Tax avoidance is higher on the global political agenda than it ever has been before, largely as a result of civil society’s hard work. However, we have a long way to go to include developing countries, increase transparency and tackle tax havens. Furthermore, we need to make a positive case for paying tax to halt a global race to the bottom on rates.
Tax avoidance is probably not the most obvious candidate for dinner party conversation but, as every tax justice campaigner knows, there is far more to the topic than technical terms and boring men in suits. Global tax avoidance is a story of multinational companies getting one over on developing and developed countries alike; the nefarious schemes of a greedy rich elite; and even corrupt politicians and arms dealers hiding ill-gotten gains. Believe it or not, global tax avoidance is more of a bestselling mystery thriller novel than a school textbook.
Recently, the plot has thickened. It has become increasingly obvious that this is not simply a David and Goliath story about big business or rich individuals and the public: it is also about rich states versus poor, and between the citizen and government. As such we have reached a critical juncture in the tax story and the next encounter could be the bloodiest yet.Politicians across Europe have clearly changed gears on the issue of tax avoidance, from nonchalance to strong rhetoric and real action. However, alongside celebrating successes we need to admit four oversights which include: developing countries being left out of the decision-making process; limited public access to new beneficial ownership registries, which state exactly who the owner of a company is; insufficient clamp down on crown dependencies and overseas territories (better known as tax havens); and, failing to make the positive case for tax more generally, allowing ‘a race to the bottom’ on corporate taxes.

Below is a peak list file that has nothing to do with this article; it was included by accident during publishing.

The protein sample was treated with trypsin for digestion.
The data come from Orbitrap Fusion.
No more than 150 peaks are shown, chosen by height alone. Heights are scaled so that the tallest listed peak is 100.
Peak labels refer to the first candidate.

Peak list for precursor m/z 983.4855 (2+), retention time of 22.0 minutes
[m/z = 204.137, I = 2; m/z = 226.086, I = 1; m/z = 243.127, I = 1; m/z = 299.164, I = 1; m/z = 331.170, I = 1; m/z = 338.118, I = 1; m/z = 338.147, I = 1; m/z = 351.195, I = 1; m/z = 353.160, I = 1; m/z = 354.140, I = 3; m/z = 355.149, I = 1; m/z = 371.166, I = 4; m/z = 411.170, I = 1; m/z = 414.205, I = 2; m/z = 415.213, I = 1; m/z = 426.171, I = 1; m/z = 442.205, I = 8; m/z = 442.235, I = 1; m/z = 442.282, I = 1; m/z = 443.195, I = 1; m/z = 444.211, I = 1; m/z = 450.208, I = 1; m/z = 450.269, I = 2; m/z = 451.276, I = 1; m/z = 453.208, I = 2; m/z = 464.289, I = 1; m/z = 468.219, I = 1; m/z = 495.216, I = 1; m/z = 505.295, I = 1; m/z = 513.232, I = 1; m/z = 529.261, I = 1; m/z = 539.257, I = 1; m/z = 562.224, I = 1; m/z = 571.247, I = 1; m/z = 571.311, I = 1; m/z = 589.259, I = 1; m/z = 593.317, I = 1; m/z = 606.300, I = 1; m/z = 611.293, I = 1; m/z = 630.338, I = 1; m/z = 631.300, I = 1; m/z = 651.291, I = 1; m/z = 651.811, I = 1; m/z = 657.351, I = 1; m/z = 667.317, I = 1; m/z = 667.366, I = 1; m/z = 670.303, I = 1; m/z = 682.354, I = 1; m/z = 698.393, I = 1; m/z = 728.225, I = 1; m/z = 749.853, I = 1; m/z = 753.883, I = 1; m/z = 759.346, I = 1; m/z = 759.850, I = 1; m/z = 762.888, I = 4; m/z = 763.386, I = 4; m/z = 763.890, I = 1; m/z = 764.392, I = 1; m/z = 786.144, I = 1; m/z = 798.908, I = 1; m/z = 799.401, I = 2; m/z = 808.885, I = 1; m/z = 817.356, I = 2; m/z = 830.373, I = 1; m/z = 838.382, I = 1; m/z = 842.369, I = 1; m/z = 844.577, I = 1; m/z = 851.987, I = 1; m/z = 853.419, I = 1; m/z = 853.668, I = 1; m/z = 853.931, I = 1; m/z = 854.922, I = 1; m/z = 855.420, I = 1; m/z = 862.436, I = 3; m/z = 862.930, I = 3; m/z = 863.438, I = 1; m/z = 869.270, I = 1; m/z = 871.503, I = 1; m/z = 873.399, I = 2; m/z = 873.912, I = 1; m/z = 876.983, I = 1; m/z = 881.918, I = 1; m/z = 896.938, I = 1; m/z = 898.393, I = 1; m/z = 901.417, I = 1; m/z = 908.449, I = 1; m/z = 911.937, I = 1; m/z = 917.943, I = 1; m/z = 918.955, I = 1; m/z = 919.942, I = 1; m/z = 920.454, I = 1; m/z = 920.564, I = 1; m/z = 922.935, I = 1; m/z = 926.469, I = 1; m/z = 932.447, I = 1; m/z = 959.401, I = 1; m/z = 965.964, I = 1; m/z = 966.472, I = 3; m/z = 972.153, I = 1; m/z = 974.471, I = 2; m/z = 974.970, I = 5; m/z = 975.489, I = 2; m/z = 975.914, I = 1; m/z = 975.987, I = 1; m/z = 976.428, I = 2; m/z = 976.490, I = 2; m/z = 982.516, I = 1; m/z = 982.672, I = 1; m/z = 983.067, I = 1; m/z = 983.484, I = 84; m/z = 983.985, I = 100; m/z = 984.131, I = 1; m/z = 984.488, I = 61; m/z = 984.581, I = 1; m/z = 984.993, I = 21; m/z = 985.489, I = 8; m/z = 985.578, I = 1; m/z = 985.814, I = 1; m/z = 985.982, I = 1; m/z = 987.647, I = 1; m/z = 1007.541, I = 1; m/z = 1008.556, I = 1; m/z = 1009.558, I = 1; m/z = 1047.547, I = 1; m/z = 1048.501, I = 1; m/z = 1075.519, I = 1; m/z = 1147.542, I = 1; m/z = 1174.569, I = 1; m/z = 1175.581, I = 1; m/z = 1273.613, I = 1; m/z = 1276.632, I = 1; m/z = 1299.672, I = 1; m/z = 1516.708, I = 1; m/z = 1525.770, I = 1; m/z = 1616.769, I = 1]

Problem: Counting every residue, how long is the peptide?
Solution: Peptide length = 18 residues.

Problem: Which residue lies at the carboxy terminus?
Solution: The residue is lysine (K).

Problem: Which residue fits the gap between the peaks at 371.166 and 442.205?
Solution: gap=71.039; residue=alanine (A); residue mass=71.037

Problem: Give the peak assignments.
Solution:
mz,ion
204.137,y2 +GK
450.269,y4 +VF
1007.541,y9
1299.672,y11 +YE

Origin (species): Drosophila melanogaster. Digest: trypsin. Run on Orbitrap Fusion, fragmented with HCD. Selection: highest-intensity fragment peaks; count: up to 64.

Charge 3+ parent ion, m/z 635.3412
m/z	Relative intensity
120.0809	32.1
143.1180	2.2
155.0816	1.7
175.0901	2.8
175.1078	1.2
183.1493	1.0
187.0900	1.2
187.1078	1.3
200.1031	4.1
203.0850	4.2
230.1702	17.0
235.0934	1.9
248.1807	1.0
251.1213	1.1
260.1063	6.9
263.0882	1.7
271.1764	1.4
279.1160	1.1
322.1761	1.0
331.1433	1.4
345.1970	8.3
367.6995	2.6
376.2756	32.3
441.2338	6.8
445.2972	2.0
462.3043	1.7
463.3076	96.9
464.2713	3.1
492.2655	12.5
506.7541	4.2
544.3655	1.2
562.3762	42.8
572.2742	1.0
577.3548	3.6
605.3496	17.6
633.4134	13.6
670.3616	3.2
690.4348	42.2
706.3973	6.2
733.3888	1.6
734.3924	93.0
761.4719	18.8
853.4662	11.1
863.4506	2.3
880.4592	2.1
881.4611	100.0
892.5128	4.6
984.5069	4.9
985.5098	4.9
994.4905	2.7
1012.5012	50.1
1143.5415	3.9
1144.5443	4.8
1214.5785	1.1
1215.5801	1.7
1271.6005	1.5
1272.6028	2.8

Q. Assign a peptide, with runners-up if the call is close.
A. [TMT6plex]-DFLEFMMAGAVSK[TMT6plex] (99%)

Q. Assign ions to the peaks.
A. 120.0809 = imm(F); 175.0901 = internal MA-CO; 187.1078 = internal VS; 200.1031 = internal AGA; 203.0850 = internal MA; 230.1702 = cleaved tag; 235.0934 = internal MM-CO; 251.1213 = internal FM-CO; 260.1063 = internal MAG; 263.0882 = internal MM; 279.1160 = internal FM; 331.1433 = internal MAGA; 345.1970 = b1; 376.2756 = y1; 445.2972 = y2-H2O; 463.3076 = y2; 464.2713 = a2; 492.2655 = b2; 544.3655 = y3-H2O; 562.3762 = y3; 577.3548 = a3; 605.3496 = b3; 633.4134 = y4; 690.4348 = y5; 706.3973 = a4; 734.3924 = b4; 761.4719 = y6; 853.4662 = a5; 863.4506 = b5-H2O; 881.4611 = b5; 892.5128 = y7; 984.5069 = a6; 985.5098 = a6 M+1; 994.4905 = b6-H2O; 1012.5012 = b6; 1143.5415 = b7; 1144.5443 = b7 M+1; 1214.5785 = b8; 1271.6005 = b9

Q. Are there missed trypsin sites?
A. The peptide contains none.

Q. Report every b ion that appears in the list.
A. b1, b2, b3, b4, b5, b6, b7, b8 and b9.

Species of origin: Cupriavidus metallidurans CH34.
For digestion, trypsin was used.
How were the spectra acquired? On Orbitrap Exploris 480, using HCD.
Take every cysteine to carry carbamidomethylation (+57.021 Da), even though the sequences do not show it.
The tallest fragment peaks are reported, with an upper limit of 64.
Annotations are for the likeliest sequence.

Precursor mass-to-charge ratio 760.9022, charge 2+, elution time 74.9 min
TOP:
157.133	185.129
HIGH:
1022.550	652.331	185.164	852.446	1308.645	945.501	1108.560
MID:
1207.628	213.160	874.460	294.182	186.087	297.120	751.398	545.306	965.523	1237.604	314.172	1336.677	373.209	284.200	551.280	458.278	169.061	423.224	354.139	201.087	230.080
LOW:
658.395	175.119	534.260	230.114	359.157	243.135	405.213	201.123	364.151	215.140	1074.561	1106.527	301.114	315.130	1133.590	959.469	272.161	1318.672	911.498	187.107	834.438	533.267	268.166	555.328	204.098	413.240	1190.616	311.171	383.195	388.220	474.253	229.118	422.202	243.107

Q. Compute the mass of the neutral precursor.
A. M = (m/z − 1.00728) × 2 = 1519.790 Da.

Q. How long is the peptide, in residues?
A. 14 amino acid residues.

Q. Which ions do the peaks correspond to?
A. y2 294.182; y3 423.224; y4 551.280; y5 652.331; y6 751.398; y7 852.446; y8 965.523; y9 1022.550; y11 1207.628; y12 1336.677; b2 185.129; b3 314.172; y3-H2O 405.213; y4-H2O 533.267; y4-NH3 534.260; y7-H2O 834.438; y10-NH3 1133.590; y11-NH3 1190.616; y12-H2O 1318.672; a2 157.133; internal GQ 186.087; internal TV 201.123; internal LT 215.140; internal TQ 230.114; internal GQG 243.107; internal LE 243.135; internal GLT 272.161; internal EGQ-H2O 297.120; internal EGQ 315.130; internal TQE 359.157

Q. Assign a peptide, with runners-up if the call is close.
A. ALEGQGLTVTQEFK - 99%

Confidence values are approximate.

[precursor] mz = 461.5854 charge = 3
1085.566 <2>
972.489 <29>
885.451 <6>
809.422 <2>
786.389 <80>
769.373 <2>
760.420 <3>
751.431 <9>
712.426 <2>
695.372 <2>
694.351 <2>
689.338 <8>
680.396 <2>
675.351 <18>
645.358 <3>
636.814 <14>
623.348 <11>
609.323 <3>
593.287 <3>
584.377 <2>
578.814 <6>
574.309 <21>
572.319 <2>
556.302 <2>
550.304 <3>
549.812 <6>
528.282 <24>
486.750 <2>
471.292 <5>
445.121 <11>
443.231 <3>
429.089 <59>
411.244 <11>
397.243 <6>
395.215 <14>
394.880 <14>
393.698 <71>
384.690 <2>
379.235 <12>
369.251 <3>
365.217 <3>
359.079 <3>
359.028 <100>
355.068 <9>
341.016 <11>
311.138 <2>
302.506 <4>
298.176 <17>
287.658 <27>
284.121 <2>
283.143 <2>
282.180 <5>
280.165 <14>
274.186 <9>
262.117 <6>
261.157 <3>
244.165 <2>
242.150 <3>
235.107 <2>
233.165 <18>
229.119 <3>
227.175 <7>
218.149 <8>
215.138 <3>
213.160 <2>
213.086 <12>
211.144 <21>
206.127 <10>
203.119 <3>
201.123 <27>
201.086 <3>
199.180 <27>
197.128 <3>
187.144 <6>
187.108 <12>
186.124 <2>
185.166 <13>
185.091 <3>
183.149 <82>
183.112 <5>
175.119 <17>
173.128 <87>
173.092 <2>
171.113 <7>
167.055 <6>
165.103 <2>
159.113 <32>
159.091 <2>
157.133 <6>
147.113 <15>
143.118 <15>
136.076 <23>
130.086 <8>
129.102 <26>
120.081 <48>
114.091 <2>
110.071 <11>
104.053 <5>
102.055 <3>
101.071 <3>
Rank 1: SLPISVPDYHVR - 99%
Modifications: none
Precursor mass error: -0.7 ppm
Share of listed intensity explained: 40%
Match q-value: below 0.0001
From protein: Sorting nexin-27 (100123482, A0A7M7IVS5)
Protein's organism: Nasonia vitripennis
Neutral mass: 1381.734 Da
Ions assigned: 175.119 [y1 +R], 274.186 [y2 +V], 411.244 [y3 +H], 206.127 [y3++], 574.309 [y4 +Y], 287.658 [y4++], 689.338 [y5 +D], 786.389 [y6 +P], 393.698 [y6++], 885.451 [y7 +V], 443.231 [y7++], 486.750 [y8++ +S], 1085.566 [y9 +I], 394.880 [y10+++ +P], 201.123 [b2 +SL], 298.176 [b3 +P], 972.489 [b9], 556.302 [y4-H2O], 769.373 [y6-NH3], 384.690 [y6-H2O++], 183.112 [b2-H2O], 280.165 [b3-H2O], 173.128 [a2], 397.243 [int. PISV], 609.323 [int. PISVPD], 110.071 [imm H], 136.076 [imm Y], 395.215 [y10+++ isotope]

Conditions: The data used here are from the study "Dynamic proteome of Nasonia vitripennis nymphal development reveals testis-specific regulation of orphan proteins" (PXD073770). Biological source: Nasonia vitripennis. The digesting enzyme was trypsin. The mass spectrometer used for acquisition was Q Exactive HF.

Below we take stock of progress and consider these four challenges as we prepare for the next stage in the battle for global tax justice.
Where are we in the journey towards tax justice?
We cannot overstate the importance of civil society in getting us to this point. The issue of tax avoidance has been championed by think tanks and civil society organisations at the highest levels for the past decade. Reports such as Christian Aid’s Hidden Profits: The EU’s role in supporting an unjust global tax system have highlighted the EU’s role in implicitly almost institutionalising tax avoidance and how, in an ever globalised world, the issue increasingly transcends actions within national borders. This work, alongside media attraction to scandal and WikiLeaks revelations, has led to a public outcry forcing governments to take action.